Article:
“A mediaeval cathedral was a sort of permanent and unchangeable TV programme that was supposed to tell people everything indispensable for their everyday life, as well as for their eternal salvation.” So says Umberto Eco, speaking at the Bibliotheca Alexandrina, Egypt, 2003.
[Image: Cathedral at Bourges, by Arnaud Frich].
This makes me wonder if everyone on Earth could take everything they know and carve it into a cliffside somewhere – or a mountain – sculpting all that rock into a cathedral; and, then, if they could take that hulking monolith of information and minerals and break it off, launch it into orbit, send it drifting through space… It’d be a kind of moving table of contents for the human species. A knowledge-object.
Would that have a better chance than NASA’s so-called Golden Record, that got sent out with Voyager, of explaining the Earth and human history to distant civilizations?
[Image: NASA’s Golden Record, “intended to communicate a story of our world to extraterrestrials.” The record is really “a 12-inch gold-plated copper disk containing sounds and images selected to portray the diversity of life and culture on Earth,” including the sound of “surf, wind and thunder, birds, whales, and other animals,” and a signed letter from then-president Jimmy Carter. A Menudo video was reportedly removed at the last minute].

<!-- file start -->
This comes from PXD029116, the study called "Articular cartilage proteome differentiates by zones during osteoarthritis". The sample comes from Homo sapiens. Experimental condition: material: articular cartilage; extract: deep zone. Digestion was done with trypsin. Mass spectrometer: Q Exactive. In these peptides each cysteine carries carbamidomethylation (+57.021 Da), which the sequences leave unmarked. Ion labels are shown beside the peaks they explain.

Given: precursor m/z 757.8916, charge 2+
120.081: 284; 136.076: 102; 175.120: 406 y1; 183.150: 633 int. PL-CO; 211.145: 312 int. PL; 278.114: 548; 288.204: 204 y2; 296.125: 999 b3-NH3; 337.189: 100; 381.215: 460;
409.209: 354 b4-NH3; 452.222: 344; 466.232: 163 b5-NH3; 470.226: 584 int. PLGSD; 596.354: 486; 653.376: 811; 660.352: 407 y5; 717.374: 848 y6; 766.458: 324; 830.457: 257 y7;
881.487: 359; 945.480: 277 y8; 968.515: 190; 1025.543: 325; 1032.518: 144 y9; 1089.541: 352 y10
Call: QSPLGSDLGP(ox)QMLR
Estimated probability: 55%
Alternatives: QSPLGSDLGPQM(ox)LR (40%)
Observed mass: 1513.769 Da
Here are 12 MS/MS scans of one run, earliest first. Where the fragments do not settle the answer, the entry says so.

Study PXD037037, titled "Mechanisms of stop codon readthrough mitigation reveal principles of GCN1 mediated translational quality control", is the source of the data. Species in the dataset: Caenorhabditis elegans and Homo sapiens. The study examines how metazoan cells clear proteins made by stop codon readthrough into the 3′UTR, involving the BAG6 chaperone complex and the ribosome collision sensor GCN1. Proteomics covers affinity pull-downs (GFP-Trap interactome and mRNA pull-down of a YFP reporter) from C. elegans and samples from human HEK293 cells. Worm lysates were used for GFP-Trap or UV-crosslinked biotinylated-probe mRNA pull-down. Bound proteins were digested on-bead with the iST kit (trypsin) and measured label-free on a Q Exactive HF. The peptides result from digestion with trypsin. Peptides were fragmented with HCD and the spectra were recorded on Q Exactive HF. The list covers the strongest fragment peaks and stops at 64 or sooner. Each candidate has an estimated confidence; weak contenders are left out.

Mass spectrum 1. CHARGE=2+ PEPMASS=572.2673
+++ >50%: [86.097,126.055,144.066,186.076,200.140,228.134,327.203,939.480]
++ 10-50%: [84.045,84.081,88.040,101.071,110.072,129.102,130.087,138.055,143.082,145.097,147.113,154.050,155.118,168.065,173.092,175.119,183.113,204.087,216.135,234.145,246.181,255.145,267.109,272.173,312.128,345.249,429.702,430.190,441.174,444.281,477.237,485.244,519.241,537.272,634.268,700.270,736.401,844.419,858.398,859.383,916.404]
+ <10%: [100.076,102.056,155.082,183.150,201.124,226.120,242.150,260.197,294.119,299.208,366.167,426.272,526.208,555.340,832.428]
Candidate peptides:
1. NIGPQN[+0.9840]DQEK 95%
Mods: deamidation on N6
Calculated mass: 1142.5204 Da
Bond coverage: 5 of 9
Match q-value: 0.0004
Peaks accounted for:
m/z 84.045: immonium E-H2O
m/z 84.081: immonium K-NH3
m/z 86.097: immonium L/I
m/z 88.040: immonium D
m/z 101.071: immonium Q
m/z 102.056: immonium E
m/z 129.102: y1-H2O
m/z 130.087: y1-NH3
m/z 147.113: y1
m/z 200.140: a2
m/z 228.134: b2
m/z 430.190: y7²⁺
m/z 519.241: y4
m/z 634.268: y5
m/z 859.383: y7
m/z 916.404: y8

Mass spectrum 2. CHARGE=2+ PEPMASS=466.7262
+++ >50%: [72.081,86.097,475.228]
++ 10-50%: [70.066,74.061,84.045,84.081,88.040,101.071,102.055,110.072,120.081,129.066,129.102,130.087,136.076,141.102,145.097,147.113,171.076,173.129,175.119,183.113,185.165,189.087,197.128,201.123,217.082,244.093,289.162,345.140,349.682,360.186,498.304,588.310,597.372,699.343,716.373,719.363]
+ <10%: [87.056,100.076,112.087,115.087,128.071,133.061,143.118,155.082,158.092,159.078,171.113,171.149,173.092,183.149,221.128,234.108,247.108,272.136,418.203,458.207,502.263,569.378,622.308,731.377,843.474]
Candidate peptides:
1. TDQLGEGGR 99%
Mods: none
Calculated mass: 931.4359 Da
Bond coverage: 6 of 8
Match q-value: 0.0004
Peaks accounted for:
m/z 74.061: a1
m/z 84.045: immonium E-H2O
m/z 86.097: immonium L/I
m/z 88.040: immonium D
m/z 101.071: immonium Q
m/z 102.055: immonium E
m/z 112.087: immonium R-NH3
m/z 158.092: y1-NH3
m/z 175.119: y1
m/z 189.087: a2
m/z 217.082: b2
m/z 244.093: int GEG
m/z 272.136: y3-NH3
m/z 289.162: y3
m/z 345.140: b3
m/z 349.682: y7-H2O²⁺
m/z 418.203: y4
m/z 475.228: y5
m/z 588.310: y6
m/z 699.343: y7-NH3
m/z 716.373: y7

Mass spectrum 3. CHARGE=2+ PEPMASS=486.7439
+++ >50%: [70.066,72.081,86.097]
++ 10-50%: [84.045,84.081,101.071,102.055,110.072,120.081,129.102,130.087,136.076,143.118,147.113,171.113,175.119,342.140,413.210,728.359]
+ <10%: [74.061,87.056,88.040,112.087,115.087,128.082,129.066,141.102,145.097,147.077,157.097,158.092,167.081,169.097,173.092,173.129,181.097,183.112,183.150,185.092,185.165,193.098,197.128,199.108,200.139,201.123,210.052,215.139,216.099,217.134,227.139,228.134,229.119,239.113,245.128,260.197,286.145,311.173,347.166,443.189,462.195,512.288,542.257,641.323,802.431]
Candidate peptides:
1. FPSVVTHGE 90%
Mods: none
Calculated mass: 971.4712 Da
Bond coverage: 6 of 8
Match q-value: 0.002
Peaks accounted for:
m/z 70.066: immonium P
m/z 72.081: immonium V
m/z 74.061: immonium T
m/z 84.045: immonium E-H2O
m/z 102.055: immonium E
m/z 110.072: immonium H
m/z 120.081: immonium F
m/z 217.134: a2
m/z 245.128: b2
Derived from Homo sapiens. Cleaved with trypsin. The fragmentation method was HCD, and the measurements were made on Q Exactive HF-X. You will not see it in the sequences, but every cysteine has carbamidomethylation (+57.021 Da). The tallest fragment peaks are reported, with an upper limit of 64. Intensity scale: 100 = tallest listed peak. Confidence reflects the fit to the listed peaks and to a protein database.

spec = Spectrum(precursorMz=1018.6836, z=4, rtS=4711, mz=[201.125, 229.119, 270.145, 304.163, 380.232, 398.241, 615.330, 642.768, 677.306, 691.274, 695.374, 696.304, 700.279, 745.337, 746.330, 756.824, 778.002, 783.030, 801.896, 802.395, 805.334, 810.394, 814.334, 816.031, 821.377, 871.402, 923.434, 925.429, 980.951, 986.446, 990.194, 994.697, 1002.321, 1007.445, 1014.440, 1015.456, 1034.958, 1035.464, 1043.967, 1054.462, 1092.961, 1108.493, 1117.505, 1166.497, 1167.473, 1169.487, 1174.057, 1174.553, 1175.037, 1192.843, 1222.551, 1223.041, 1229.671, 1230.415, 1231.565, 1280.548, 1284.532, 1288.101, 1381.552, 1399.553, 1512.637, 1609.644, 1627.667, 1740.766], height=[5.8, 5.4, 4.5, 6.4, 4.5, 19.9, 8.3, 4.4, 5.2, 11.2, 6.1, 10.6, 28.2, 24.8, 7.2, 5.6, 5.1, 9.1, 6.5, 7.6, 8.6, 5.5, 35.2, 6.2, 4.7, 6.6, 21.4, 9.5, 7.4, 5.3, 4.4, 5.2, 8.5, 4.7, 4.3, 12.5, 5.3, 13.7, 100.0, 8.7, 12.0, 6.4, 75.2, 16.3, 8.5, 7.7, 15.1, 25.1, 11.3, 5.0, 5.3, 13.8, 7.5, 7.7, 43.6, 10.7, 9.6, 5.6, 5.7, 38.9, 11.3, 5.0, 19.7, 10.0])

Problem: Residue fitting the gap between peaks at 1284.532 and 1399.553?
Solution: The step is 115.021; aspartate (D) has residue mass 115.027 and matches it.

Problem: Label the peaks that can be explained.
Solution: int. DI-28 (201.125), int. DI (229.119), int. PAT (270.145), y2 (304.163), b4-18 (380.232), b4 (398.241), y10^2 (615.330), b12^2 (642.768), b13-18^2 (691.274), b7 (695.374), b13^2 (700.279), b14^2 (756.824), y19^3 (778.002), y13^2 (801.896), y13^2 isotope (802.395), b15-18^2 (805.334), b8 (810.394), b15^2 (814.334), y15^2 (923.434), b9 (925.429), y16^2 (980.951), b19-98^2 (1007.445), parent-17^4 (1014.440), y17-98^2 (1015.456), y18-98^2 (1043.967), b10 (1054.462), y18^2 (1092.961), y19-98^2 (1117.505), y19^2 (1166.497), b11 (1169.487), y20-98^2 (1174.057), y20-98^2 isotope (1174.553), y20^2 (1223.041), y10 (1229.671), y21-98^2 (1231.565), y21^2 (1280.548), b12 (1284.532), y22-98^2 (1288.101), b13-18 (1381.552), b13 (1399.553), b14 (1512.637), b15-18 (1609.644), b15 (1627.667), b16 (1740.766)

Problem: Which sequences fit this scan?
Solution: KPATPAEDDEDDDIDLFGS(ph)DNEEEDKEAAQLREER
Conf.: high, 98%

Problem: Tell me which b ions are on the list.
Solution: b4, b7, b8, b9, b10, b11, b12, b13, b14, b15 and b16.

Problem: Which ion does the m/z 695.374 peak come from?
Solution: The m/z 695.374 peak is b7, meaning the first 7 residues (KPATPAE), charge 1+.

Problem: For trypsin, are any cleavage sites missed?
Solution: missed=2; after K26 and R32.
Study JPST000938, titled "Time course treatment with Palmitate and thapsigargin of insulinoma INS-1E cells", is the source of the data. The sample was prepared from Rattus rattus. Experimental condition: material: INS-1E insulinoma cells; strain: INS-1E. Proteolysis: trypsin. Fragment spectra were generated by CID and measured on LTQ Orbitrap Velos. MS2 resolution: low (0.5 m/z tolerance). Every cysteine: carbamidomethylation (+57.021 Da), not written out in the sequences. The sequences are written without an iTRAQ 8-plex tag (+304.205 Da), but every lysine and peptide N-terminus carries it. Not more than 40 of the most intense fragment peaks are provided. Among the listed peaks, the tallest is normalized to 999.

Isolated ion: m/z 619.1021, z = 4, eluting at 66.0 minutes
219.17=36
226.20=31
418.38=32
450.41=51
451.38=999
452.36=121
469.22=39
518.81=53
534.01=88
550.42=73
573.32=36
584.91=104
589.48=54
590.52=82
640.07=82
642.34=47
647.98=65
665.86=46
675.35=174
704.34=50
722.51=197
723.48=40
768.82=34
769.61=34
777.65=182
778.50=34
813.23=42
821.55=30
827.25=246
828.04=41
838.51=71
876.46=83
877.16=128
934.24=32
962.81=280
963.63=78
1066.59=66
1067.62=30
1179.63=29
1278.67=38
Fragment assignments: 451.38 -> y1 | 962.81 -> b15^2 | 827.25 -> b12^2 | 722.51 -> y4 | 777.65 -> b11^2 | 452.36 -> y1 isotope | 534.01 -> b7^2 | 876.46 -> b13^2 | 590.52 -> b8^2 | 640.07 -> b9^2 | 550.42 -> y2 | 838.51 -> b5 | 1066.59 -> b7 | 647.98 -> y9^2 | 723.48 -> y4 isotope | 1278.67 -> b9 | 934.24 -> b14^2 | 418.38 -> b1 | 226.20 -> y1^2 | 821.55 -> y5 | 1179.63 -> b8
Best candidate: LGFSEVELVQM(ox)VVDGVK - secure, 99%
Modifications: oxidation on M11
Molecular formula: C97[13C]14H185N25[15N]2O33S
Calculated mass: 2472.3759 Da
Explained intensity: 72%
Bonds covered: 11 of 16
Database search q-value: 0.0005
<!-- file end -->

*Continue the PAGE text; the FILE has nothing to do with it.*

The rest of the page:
Or, instead of demolishing old buildings, perhaps we should detach them from the Earth’s surface and send them into space as lessons for alien species. Like that Michael Crichton novel. You could learn about the Earth by studying its architecture – because the planet flings buildings everywhere. Constantly.
Archipelagoes of abandoned shopping malls pulled slowly toward distant planets. There goes the Mall of America…
A new film directed by Jerry Bruckheimer.